Okay, this sounds morbid, but the Death of the Calorie is one death to celebrate. News of the demise of the calorie is welcome for many in the nutrition world who have tried to push the focus toward food and away from calories for some time. While the mantra was calories in, calories out for many years, evidence is clearer that there is a problem with the calorie and the concept of energy balance:
- Calorie totals on food labels can be inaccurate and vary by 20% or more.
- Calorie trackers like MyFitnessPal and calorie expenditure predictors on watches, Fitbits, and exercise equipment are average estimations that can be unreliable for an individual person.
- 100 calories of broccoli, cookies, chicken, oil, or a mixed snack are not processed the same by the body.
That does not mean that the calorie is wholly without merit. Undereating can result in weight loss or stalled gains in the gym. Overeating can result in a person gaining weight. Research on the causes or contributing factors of weight gain is moving beyond the calorie and into many areas. In addition to quality of food being important—when the food is consumed, combinations of foods, individual person variability (eg., length of intestine, absorptive capacity of the intestine, genetics, health of the intestinal bacteria), stress, and lack of sleep to name a few—may also have a role.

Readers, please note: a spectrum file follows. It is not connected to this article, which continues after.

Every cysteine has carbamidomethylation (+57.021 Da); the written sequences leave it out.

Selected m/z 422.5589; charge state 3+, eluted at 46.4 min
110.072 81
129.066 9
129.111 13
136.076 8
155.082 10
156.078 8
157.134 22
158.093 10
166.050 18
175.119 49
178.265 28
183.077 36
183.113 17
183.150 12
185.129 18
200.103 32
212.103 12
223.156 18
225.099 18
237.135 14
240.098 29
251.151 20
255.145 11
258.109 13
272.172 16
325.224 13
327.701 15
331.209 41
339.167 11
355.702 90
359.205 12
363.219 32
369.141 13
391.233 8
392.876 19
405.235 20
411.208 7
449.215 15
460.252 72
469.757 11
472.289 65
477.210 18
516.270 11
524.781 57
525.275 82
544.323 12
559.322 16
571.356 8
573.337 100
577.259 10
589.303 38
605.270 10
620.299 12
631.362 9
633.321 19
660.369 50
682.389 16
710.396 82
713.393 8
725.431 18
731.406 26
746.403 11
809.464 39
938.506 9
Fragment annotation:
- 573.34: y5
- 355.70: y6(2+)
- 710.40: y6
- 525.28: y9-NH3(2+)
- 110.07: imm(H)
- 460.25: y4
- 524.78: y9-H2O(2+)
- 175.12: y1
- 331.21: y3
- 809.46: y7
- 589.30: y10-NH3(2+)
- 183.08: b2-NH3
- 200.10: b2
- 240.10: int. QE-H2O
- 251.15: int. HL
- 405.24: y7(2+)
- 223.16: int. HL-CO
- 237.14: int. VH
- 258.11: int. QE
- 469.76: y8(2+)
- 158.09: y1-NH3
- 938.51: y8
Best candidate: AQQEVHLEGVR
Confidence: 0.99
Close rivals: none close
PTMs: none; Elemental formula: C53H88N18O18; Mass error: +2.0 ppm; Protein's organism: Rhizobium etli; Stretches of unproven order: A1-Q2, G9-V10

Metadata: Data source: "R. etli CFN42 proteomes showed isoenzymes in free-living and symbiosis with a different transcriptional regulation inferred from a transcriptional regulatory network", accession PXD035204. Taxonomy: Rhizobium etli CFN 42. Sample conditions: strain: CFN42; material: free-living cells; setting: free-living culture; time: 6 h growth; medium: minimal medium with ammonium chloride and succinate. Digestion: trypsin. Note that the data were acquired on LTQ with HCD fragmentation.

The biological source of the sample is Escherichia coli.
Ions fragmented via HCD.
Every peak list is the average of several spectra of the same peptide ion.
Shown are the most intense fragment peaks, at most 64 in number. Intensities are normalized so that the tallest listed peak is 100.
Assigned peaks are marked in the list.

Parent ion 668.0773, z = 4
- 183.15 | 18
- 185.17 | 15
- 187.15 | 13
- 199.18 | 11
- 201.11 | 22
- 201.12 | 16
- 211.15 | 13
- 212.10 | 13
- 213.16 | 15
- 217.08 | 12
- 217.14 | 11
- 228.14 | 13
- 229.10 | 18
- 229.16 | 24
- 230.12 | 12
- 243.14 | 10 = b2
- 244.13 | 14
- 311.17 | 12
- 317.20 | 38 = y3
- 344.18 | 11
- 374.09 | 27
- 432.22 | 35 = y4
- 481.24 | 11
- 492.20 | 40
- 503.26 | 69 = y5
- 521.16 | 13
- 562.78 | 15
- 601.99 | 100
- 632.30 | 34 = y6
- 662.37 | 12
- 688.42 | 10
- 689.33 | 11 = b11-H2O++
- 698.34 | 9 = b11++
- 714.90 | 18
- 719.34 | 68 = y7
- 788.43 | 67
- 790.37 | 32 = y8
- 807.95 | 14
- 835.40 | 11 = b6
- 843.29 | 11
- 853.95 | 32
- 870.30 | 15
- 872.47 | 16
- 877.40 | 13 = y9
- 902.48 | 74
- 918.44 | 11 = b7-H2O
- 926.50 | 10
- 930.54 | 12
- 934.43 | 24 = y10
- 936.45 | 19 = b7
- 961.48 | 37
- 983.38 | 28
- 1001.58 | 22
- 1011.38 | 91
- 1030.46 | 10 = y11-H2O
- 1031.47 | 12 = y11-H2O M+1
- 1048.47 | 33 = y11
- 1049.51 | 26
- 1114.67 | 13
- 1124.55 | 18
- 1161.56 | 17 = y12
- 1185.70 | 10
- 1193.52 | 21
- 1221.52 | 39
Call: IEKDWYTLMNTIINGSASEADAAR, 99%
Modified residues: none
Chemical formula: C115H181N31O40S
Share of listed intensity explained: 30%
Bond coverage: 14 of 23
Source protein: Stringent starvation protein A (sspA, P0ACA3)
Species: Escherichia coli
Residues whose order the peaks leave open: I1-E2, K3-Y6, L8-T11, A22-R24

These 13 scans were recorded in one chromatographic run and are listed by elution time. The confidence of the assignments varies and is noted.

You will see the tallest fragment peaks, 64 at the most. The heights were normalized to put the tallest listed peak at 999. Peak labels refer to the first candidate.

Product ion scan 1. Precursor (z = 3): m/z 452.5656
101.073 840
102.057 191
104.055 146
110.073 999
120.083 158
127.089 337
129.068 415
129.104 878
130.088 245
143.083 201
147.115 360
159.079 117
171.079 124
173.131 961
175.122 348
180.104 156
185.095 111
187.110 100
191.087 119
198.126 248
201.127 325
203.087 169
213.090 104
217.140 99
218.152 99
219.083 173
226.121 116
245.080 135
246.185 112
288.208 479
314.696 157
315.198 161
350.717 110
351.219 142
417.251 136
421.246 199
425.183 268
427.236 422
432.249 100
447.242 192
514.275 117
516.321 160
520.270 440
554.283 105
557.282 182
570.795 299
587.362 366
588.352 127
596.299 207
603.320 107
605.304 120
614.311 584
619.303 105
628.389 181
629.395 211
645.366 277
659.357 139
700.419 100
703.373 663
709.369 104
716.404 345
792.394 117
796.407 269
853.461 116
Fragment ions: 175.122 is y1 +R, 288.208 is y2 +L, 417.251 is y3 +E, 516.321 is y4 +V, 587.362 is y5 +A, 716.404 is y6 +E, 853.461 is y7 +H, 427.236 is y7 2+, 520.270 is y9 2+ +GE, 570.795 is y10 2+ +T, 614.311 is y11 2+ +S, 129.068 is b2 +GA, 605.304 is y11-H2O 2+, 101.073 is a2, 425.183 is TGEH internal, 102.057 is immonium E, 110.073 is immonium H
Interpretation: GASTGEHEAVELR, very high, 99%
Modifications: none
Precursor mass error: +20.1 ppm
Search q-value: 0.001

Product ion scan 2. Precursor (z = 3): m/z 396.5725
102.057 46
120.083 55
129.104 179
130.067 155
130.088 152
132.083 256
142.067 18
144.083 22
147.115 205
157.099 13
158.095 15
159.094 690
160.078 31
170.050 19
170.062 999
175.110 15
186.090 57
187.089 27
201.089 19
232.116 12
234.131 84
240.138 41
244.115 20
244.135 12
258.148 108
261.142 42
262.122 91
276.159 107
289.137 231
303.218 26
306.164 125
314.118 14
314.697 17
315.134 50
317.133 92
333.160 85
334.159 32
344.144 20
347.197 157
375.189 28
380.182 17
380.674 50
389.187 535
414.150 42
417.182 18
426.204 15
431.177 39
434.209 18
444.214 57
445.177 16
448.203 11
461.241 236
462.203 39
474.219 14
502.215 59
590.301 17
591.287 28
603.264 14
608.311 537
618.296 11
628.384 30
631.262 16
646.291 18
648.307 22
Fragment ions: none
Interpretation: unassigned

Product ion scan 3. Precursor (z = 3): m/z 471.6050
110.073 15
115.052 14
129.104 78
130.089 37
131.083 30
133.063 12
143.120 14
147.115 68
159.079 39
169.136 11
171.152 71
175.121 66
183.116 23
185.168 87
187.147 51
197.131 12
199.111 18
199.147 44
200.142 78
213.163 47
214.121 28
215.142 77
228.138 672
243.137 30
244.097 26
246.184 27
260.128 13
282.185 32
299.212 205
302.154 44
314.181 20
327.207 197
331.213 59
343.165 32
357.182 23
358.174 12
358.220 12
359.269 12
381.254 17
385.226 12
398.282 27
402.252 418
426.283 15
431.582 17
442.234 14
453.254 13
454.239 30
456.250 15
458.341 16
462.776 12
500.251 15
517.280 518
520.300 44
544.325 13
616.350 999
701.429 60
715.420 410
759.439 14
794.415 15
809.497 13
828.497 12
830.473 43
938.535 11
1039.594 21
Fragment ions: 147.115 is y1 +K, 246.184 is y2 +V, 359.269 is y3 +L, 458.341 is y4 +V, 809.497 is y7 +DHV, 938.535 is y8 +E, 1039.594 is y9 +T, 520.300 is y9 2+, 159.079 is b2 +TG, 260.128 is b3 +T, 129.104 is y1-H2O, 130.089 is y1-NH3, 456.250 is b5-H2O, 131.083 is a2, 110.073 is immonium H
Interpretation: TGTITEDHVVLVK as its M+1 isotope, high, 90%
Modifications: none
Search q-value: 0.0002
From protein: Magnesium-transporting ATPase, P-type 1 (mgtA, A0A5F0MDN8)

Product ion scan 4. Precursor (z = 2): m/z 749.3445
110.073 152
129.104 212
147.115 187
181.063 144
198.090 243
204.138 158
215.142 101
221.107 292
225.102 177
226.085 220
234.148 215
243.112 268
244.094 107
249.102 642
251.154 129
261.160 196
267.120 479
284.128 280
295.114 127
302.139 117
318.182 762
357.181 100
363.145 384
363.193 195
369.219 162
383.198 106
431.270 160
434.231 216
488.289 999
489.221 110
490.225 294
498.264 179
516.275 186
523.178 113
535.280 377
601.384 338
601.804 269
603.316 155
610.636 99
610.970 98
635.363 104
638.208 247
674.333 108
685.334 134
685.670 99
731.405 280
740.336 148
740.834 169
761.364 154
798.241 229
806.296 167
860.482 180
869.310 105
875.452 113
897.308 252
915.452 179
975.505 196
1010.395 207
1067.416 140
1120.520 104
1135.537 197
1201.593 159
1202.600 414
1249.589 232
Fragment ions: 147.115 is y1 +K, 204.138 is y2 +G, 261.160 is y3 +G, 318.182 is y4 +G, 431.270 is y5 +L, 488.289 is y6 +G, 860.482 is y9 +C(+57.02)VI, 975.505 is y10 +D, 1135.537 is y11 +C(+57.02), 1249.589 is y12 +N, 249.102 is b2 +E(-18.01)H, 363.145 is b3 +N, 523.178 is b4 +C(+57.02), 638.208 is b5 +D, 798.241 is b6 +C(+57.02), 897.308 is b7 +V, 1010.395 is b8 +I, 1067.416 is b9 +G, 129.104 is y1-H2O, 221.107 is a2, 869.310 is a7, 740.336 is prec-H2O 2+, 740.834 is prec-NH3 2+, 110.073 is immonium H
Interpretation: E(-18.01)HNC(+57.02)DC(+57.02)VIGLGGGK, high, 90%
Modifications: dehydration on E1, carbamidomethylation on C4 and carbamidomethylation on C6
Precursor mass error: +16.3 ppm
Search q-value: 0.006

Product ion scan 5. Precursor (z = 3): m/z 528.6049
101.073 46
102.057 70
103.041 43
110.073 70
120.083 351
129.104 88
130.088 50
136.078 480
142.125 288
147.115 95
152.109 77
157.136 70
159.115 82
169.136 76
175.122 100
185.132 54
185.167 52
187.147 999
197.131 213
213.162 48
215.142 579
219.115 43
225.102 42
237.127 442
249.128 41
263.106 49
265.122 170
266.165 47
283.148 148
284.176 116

If you are one of the people who has already moved beyond the calorie as a frame of reference and is focused on quality food, go you! But if you are looking for how to refocus your attention:
- Listen to your body. Eat when hungry and stop eating when about 80% full.
- Choose mostly foods that are whole and minimally processed.
- Minimal processing means foods not in packages.
- If choosing food in packages, choose those with the fewest ingredients possible, and recent thinking says, choose packaged food with fewer than 5 ingredients.
- A Mediterranean and vegetarian eating pattern, are shown to be associated with better health. There is preliminary and limited evidence that a Mediterranean eating pattern may also be associated with better exercise performance, but much more research is needed.
As is noted in the Death of the Calorie article and by many in nutrition, it is more about what you are putting into your diet than what you are taking out; therefore, focusing on calories does not help ensure intake that is nutrient dense. So can we please stop tracking calories MyFitnessPal? I’m begging you!
Happy and healthful eating,
Donna G. Pertel, MEd, RD, LDN